Inflation was close to the upper boundary of the tolerance band around the CNB’s target in 2021 Q2, amid persisting strong core inflation. Prices of services and goods within core inflation are rising apace. Domestic inflation is still being affected by continued cost pressures from the domestic and foreign economies, showing up mainly as elevated growth in industrial producer prices. On the other hand, food price inflation has slowed markedly further. Administered prices are flat, with cheaper gas and electricity for households being offset by rising prices of other items (e.g. water supply and sewerage charges, and health care). By contrast, prices at filling stations are rising rapidly year on year in reaction to the recent sharp growth in oil prices.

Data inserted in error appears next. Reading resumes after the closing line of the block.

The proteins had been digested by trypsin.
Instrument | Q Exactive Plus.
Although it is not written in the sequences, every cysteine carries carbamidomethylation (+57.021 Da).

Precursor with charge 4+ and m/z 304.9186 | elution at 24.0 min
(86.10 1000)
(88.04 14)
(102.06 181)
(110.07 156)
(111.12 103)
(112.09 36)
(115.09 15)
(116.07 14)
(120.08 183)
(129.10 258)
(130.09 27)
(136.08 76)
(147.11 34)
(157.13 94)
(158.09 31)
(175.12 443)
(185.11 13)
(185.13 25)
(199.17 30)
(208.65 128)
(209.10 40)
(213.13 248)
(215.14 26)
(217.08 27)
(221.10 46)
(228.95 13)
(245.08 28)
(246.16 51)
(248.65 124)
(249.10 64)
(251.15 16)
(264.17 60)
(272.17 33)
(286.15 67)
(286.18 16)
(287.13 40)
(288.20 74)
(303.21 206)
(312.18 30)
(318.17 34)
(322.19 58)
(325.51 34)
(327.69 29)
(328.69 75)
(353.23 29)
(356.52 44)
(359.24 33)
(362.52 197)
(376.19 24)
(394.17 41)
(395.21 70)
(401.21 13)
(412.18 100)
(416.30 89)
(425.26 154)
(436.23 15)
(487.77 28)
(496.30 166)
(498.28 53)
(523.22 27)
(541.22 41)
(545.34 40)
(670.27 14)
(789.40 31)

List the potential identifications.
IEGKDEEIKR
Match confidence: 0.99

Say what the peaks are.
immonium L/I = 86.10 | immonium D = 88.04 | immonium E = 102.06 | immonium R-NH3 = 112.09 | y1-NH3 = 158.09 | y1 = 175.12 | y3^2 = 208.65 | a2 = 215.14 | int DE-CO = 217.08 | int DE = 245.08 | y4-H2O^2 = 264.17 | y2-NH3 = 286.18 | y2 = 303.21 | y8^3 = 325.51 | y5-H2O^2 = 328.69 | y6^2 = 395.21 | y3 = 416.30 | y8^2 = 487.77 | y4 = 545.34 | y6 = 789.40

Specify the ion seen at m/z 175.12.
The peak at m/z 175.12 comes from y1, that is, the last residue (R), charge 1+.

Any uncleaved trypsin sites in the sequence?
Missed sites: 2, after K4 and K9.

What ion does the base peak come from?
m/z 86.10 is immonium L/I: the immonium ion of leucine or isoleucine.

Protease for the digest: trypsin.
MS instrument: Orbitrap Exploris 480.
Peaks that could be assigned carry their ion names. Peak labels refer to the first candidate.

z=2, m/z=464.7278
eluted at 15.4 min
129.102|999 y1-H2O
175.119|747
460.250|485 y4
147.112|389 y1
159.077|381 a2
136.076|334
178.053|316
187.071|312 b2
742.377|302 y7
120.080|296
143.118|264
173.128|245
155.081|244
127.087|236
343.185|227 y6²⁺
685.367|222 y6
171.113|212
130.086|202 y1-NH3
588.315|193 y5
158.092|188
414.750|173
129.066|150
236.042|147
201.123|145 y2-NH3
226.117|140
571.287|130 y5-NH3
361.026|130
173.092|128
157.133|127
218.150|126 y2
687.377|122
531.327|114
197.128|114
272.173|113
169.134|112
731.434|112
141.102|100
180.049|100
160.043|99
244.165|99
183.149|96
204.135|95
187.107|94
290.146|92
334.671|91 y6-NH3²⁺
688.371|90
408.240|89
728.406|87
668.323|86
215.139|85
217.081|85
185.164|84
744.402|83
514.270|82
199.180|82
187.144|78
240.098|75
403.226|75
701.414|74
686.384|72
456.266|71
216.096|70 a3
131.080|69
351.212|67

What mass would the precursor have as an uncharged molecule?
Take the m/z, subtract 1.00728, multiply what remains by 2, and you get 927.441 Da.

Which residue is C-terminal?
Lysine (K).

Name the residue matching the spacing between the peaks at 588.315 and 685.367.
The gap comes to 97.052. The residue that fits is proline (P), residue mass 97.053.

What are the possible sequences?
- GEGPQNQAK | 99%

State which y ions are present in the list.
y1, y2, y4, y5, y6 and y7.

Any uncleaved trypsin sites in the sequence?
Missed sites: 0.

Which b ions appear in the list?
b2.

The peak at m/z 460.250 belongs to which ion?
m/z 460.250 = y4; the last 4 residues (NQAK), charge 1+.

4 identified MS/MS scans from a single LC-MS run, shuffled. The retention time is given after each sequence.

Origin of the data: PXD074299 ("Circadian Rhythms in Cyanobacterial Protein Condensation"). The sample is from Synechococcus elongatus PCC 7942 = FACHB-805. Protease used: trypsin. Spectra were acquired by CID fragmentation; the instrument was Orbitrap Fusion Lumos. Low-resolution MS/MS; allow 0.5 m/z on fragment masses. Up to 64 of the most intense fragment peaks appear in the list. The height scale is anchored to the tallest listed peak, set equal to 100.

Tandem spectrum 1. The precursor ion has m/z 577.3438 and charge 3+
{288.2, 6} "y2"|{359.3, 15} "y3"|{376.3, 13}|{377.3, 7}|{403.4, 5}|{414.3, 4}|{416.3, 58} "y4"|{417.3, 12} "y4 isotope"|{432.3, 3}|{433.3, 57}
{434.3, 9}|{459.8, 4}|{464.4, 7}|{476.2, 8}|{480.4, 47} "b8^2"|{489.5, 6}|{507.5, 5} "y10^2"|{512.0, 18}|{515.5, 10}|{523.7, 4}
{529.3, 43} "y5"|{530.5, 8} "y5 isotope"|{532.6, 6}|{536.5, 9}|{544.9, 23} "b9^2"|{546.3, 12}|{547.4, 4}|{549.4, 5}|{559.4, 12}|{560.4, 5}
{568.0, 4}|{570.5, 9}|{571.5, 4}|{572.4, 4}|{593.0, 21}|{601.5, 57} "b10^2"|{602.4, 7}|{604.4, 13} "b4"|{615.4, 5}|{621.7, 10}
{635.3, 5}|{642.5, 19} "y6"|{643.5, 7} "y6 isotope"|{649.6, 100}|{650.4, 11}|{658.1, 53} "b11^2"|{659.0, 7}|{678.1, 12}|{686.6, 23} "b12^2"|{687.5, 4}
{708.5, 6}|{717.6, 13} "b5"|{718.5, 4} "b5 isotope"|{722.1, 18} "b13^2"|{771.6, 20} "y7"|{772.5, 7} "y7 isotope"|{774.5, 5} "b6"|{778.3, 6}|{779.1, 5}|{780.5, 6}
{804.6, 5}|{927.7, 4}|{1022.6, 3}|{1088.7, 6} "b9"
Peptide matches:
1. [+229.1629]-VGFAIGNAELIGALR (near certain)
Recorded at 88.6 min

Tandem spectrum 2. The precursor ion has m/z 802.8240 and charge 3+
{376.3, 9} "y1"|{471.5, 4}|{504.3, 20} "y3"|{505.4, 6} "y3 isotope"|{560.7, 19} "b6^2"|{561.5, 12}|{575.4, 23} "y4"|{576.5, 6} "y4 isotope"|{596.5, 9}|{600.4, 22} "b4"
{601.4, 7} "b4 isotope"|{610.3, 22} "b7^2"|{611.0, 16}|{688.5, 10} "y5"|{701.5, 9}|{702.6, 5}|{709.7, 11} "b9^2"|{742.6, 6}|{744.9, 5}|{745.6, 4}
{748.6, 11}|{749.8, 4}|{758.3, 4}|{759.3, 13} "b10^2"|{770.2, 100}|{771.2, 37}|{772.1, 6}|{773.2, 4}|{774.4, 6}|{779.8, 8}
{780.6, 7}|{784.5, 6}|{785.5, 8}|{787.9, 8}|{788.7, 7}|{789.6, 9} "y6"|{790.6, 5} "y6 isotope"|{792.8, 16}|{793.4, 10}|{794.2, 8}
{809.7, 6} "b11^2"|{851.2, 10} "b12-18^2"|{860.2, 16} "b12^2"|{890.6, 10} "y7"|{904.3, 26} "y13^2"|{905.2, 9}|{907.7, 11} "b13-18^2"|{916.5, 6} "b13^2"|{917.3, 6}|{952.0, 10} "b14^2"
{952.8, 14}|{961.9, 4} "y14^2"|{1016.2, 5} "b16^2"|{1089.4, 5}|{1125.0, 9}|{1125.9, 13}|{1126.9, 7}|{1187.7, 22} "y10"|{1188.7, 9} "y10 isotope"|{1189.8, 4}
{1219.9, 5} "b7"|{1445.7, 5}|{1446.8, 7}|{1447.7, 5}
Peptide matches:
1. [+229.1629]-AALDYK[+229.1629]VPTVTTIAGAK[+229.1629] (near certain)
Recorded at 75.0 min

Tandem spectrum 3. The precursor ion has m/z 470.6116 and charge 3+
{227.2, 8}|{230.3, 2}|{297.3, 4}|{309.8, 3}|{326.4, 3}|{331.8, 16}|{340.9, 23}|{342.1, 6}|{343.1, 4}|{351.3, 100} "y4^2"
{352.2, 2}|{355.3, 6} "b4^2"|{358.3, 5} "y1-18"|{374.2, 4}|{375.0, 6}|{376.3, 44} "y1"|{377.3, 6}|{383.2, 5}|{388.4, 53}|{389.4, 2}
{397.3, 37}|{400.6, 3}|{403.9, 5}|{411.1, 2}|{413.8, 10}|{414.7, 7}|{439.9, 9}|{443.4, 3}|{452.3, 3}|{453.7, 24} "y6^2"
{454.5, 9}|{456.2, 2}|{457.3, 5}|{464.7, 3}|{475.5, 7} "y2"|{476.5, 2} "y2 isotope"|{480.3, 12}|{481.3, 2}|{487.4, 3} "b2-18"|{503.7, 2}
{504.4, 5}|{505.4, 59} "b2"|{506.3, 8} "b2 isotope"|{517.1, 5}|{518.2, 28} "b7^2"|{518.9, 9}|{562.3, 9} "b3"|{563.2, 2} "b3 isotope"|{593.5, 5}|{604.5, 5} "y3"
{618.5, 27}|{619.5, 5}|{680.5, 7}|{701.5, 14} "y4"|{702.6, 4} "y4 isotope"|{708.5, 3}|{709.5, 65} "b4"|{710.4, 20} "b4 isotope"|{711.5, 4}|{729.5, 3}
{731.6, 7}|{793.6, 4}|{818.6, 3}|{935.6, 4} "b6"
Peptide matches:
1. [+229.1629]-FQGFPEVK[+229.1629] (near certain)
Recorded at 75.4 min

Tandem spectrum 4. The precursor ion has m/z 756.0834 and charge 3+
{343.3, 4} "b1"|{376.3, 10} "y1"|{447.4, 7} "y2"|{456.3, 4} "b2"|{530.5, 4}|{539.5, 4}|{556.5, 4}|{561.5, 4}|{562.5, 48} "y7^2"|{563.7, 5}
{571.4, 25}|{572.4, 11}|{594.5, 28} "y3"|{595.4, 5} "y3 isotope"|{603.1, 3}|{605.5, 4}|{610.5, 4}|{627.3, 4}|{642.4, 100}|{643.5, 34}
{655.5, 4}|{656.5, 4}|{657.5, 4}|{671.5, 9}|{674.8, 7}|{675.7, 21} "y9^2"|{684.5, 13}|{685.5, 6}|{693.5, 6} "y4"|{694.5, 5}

The Czech economy will grow at a pace of around 4% on average in the second half of this year. It will benefit from renewed strong growth in household consumption, which will be supported – in addition to the return to normal life – by the spending of part of forced savings. The solid income situation and improved sentiment of households are due to the good shape of the Czech labour market and generous fiscal policy. The general unemployment rate will fall slightly in the second half of this year on the back of the reopening of the economy, which will cause the labour market to overheat again. Year-on-year growth in the average wage in market sectors will be volatile until mid-2022 due to statistical effects and extraordinary bonuses in health care. Year-on-year wage growth adjusted for these effects will start to accelerate in early 2022, aided by a further marked rise in the minimum wage.